تبلیغات
انسانم آرزوست... - NACE2
انسانم آرزوست...
*من همچنان عینکی زده ام که شیشه ندارد*مدام به آن ، ها میکنم تا پاک شود * غافل از آنکه چشمانم غبار آلود است نه عینکم*
گروه طراحی قالب من
درباره وبلاگ


مبهم وشاید کمی پیچیده
.
.
.

این همه آن چیزیست که در سرزمین جاوید انتظارش را میکشیم...


مدیر وبلاگ : pc7a
نویسندگان
10.3.2 General
Ferrous, aluminum, and copper pipelines may be
adequately cathodically protected if applying cathodic
protection causes a polarization change of 100 mV or
more with respect to a reference potential.
10.3.2.1 Current sources that can affect the
accuracy of this test method include the following:
(a) Unknown, inaccessible, or direct-connected
galvanic anodes;
(b) Cathodic protection systems on associated
piping or foreign structures;
(c) Electric railway systems;
(d) HVDC electric power systems;
(e) Telluric currents;
(f) Galvanic, or bimetallic, cells;
(g) DC mining equipment;
(h) Parallel coated pipelines, electrically
connected and polarized to different potentials;
(i) Uninterrupted current sources;
(j) Unintentional connections to other structures
or bonds to mitigate interference; and
(k) Long-line currents.
10.3.3 Comparison with Other Methods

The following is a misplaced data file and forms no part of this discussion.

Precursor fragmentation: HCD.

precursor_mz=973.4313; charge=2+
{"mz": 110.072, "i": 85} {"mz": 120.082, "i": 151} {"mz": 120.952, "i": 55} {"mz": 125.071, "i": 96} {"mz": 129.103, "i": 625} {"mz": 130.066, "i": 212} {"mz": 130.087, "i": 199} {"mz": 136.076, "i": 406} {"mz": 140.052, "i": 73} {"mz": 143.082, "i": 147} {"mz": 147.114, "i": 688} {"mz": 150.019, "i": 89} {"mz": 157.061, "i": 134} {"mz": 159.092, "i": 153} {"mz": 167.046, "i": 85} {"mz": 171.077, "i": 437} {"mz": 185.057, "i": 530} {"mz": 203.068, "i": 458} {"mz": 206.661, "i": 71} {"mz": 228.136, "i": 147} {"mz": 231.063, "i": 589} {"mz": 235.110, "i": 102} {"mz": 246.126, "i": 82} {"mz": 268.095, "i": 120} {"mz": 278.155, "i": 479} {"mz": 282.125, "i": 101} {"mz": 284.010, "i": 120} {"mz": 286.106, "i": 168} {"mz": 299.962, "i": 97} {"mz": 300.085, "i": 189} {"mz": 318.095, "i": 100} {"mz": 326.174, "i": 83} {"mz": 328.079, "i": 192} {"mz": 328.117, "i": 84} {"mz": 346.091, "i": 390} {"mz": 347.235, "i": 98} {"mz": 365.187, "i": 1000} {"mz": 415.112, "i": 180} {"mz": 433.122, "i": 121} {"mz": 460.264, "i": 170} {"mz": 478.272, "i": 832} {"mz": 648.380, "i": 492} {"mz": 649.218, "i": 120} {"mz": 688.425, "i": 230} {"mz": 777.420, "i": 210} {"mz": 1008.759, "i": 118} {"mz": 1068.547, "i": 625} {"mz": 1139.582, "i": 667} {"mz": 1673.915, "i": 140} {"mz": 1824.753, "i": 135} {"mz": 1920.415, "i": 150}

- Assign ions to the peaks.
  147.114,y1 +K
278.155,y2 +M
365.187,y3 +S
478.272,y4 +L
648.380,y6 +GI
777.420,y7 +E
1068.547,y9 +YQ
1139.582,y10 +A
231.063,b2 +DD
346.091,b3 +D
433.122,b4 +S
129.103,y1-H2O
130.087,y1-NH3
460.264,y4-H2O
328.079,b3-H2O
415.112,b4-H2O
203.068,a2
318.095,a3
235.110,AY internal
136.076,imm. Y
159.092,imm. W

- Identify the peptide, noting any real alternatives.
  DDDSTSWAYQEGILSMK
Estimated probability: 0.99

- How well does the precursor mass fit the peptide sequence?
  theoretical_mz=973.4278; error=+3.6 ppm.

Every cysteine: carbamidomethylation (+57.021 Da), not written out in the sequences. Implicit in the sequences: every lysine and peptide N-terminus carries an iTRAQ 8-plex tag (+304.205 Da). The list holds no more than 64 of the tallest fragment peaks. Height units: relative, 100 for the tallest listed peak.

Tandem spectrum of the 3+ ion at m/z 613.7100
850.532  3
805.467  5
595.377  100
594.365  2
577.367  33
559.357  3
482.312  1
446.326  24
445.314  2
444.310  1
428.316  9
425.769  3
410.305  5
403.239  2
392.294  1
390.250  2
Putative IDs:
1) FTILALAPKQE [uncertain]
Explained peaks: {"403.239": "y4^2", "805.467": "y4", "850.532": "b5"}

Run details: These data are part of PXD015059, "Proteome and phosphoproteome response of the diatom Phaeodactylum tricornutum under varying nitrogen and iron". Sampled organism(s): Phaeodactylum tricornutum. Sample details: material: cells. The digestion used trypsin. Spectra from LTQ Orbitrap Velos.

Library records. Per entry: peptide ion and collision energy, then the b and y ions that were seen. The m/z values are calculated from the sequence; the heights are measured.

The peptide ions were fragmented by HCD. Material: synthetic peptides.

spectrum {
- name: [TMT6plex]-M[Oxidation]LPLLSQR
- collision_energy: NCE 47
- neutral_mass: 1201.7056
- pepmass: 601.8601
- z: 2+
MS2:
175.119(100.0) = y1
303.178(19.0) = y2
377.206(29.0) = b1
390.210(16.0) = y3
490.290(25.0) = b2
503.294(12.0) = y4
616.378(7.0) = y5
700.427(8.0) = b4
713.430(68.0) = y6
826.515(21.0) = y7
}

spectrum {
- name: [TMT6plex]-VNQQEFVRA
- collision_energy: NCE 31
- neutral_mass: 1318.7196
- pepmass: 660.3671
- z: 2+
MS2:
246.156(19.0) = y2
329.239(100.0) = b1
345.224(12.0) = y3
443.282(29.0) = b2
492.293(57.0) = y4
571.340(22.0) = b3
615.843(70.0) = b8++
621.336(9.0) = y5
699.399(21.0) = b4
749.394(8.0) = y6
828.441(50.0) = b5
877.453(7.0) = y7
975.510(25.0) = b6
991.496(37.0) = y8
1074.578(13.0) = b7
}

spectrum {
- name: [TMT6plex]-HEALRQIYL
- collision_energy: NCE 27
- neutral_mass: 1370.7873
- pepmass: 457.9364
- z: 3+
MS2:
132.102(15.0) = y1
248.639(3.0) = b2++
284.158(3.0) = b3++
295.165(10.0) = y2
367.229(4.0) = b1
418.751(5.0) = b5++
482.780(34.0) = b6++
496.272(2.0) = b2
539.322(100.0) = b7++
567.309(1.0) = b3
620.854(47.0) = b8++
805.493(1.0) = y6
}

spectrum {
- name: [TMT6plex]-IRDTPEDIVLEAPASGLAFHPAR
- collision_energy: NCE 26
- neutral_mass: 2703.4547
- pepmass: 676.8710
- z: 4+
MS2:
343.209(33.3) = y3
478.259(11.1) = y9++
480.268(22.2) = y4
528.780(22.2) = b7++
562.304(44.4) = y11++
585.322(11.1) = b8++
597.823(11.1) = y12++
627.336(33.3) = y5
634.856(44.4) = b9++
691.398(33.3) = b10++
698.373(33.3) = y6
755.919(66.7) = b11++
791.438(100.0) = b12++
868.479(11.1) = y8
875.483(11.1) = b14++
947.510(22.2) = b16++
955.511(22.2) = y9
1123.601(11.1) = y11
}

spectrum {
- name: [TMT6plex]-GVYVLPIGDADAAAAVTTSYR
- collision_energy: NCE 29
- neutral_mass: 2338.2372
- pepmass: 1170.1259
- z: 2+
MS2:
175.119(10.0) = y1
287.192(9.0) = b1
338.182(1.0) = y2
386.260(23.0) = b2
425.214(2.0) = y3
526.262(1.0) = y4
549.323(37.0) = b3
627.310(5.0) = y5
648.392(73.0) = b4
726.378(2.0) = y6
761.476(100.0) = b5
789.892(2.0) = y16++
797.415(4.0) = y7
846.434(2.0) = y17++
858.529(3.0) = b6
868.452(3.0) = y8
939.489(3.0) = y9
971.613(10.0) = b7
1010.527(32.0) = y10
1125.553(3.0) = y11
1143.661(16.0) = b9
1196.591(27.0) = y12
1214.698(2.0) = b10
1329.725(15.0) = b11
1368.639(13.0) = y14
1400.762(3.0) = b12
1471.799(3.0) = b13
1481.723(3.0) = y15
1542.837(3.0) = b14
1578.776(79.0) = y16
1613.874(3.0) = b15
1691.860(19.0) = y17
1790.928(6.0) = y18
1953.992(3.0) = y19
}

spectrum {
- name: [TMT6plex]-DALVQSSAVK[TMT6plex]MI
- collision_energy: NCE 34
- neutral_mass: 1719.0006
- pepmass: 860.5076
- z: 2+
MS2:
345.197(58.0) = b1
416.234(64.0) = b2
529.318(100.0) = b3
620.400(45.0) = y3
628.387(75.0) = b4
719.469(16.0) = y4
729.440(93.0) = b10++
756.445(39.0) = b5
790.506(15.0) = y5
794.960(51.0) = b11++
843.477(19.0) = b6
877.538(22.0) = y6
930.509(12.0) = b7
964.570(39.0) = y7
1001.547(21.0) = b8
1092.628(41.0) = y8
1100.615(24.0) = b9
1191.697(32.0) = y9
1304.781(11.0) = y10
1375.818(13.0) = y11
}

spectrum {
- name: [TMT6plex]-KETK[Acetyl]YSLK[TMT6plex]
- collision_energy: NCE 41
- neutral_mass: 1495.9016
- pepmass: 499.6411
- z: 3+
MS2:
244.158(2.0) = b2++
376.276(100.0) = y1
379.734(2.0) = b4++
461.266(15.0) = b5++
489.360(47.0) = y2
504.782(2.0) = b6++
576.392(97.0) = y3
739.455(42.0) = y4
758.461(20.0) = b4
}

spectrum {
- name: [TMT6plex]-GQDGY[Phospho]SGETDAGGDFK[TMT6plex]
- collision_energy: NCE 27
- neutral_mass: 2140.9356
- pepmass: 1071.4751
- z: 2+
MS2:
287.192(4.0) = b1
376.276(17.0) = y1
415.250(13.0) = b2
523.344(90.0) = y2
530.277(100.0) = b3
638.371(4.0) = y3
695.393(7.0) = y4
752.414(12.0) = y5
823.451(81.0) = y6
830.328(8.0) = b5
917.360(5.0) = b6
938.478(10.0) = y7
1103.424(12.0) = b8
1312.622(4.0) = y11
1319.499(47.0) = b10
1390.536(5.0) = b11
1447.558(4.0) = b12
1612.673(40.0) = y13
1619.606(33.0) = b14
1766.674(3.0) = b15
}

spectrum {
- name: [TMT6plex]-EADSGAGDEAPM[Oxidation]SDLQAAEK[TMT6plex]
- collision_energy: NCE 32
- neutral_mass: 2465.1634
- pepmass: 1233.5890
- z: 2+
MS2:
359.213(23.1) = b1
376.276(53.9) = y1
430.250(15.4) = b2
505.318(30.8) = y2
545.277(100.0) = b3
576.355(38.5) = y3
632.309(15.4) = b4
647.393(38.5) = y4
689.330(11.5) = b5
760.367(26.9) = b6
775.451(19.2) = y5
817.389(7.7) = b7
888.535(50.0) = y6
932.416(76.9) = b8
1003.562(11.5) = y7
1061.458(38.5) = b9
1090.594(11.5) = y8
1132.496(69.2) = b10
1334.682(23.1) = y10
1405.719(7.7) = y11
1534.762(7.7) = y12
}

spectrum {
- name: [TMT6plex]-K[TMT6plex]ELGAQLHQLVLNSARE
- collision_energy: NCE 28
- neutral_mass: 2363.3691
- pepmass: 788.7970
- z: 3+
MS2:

10.3.3.1 Advantages
(a) This method is especially useful for bare or
ineffectively coated pipe; and
(b) This method is advantageous when
corrosion potentials may be low (for example, 500
mV or less negative) and/or the current required to
meet a negative 850 mV potential criterion would
be considered excessive.
10.3.3.2 Disadvantages
(a) Additional equipment is required;
(b) Additional time, personnel, and vehicles may
be required to set up equipment and to make the
pipe-to-electrolyte potential measurements; and
(c) Test results are difficult or impossible to
analyze when stray currents are present or when
direct-connected galvanic anodes or foreign
impressed currents are present and cannot be
interrupted.
10.3.4 Basic Test Equipment
10.3.4.1 Voltmeter with adequate input
impedance. Commonly used digital instruments